Today the names of only two real human models are
known. A sophomore military academy student posing for this statue would end up dancing with the Queen Elisabeth II during her coronation in 1953:
And another student from this sculpture would eventually participate in the battles with Japan during the WWII and be given the title of the 'Hero of the Soviet Union', the highest honorary military title at the time:
But overall, the sculptor tried to represent in every image an exemplary member of a certain Soviet profession or simply of Soviet society. As such, you can see sculptures showing Soviet soldiers, workers, farmers, athletes, students and parents. So that regardless of what people were doing in life back then, everyone could find an inspirational image for himself here.
Everyone looks happy, healthy and overwhelmingly inspired to serve Soviet ideals. Also, everyone looks like just becoming a member of the Communist Party would give you abs. This guy seems to have been posing for some 'Magic Mike' promotional image instead:
But, apparently, not to everyone it appeared so instantly inspirational. As a very dangerous but popular joke, for which people could've been literally arrested, circulated right after the opening. It said that the sculptures paint a very precise picture of condition of Soviet population, where 'half of all people are 'sitting' and the other half is on their knees'. ('To seat' is a Russian slang term with several-hundred-year history that means to sit in prison).
But the most notable thing about the statues is, of course, the fact that you can see their bronze shining from beneath the layer of paint in certain spots.
Yes, people in Russia tend to be quite superstitious in general. And whenever something is said to bring luck or anything else after just a touch, a lot of people here would rather not miss out on such an opportunity. You might find several other places like that across the country throughout your trip. But nowhere else in such quantity.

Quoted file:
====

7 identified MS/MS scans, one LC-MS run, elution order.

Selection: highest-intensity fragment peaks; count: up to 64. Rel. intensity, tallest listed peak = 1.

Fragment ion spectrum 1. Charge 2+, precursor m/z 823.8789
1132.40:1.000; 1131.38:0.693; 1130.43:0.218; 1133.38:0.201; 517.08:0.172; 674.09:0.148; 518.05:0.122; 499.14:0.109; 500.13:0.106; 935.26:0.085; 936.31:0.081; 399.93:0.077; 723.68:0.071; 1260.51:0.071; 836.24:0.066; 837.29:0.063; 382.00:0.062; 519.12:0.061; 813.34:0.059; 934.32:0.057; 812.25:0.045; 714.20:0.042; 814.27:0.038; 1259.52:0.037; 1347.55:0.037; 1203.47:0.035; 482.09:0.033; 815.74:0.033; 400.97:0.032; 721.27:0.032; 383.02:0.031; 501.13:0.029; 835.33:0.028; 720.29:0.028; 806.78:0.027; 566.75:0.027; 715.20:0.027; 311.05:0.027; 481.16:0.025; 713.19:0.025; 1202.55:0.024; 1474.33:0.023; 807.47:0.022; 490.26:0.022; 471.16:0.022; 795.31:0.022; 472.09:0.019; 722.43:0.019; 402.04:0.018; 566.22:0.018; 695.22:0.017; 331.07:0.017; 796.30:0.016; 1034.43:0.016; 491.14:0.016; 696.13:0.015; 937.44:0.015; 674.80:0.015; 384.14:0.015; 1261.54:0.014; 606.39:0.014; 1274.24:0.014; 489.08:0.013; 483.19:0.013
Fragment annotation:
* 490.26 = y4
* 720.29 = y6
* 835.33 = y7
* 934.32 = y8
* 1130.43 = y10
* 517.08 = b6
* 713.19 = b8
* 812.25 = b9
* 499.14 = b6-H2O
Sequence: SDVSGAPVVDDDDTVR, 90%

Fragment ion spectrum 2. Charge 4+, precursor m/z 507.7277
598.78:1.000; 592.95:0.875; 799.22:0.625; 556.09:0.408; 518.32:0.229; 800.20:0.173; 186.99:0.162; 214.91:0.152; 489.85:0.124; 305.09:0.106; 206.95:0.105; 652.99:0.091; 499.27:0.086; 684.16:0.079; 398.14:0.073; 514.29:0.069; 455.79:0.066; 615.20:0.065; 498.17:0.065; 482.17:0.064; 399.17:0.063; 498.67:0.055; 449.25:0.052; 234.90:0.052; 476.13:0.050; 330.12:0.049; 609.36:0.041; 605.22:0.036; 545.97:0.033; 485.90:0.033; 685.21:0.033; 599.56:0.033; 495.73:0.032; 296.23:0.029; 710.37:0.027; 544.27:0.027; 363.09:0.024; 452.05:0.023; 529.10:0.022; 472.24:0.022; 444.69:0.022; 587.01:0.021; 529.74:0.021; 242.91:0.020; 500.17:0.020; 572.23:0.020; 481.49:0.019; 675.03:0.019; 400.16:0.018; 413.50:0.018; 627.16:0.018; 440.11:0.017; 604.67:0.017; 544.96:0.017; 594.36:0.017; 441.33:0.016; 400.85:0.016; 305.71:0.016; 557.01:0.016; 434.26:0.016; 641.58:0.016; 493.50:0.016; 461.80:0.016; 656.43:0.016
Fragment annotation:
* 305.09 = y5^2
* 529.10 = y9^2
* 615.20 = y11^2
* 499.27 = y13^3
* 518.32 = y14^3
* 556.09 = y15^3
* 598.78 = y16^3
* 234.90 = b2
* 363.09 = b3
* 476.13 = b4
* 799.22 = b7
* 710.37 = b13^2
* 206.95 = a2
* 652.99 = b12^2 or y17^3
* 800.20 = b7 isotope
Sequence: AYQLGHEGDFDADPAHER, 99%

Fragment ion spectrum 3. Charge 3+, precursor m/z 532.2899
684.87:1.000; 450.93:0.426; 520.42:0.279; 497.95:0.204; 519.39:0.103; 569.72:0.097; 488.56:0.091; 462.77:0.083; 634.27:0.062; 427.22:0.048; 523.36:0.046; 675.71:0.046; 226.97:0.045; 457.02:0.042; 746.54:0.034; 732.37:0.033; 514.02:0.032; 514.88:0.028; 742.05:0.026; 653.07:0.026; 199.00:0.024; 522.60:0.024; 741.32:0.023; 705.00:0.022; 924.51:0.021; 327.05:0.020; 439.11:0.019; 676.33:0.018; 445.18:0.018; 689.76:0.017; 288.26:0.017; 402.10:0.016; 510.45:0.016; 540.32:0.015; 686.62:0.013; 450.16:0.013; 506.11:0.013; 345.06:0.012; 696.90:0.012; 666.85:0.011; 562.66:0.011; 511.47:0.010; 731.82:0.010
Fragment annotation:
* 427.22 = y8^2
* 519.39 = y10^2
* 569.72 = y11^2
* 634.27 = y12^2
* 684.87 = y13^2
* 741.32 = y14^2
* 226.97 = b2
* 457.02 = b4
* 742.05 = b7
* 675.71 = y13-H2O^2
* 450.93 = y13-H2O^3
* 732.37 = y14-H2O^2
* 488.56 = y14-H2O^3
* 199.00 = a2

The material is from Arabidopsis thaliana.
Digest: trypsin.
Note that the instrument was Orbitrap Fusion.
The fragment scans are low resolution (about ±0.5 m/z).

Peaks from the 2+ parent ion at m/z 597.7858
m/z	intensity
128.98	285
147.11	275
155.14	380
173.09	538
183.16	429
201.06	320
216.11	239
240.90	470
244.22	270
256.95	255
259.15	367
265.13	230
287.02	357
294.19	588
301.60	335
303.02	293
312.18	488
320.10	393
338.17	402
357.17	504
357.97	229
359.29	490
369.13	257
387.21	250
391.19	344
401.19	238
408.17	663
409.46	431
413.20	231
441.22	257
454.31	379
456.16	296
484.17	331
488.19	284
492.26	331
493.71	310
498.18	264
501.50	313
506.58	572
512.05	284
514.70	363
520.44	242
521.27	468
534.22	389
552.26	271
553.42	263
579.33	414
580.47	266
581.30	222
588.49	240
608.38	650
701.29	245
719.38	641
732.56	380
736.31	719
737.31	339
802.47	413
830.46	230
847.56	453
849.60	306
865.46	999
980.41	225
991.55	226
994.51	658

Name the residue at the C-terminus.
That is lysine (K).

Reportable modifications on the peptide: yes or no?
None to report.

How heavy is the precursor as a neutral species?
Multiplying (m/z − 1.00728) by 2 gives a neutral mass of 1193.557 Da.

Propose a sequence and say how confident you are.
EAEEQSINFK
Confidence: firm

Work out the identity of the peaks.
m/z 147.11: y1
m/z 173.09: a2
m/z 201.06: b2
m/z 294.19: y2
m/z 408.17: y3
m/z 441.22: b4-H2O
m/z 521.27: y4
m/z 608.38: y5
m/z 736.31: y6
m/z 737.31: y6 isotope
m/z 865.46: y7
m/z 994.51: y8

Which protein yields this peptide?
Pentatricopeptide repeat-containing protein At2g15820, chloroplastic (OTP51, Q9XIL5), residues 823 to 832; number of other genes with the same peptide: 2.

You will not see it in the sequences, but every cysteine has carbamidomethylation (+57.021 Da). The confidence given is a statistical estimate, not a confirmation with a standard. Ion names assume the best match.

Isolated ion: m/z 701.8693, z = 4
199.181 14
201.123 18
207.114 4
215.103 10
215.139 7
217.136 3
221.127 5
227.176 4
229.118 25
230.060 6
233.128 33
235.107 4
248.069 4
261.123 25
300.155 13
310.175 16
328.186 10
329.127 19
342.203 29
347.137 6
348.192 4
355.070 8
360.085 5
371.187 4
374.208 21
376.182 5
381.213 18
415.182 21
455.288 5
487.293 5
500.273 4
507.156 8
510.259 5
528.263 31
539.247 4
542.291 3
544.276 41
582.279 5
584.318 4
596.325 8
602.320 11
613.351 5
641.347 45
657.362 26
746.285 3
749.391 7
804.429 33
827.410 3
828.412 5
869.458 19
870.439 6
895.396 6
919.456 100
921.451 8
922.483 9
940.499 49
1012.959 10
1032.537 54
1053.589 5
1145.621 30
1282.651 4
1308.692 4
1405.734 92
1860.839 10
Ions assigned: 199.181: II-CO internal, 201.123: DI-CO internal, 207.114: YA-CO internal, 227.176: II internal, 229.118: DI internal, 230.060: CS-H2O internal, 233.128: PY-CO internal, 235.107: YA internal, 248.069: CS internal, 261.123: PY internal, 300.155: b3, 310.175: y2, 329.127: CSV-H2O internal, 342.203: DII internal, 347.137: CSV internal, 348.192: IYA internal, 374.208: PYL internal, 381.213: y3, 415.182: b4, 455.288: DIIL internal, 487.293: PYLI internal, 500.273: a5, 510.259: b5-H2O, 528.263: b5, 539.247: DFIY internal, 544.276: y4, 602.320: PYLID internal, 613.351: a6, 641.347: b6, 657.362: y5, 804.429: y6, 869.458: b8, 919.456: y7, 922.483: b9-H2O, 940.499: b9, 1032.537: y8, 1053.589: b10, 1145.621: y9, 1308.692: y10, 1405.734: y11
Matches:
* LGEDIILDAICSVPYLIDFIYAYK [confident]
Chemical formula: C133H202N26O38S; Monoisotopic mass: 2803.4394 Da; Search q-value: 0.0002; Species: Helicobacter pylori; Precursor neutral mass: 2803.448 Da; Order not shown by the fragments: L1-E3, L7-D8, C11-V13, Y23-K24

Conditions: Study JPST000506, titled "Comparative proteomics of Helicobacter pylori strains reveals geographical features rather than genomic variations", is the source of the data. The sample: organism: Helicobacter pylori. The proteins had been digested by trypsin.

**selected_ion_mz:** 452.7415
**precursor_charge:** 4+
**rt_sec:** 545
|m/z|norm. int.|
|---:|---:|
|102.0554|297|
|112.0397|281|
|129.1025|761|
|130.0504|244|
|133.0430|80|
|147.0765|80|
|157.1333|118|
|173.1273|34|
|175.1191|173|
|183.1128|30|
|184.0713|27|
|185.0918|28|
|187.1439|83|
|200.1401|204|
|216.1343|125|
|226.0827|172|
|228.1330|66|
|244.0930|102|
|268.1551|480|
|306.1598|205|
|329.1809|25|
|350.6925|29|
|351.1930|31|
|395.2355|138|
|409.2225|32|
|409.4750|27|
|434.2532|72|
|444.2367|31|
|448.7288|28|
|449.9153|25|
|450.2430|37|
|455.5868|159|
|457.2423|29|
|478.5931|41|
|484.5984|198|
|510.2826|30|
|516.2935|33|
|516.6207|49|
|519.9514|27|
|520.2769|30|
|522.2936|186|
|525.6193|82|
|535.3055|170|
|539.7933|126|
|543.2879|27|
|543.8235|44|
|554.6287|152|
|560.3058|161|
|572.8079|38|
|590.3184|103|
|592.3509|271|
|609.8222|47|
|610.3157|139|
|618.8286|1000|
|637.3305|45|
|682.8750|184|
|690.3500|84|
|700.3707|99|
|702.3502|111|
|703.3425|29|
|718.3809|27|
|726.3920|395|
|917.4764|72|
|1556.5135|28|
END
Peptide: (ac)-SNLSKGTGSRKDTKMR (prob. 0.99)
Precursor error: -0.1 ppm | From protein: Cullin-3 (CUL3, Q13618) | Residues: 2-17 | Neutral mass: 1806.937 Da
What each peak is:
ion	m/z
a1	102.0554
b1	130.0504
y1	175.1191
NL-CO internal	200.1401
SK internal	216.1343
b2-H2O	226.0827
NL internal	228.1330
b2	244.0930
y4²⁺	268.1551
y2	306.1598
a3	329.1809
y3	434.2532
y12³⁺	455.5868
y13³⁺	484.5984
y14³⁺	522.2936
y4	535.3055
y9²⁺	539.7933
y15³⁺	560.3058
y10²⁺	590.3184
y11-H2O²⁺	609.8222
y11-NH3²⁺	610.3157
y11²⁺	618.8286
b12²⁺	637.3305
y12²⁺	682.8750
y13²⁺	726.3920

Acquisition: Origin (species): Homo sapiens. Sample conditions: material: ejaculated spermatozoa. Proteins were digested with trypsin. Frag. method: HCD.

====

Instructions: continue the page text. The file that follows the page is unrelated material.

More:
On this platform touching almost every statue means something. Baby's foot should bring fertility, rooster - money, the shoe of a student girl would heal the wounds from unrequited love:
But the most popular and the most touched of all is that dog's nose:
It is said to have started being touched by students in the Soviet Union wishing for luck in the upcoming exams on that animal. And later everyone gradually started joining in. By today, so many people have done it that on one side the shape of that nose has flattened out a bit:
Just stay in front of one of those dogs for a couple of minutes and see for yourself. It is absolutely amazing how many people touch it per minute. Almost every 10th person passing by regardless of age or nationality. Here's even a picture of Hugh Jackman doing it:
It's not clear which one of the 4 he touched, but one might have more of that Hollywood luck in it that the rest.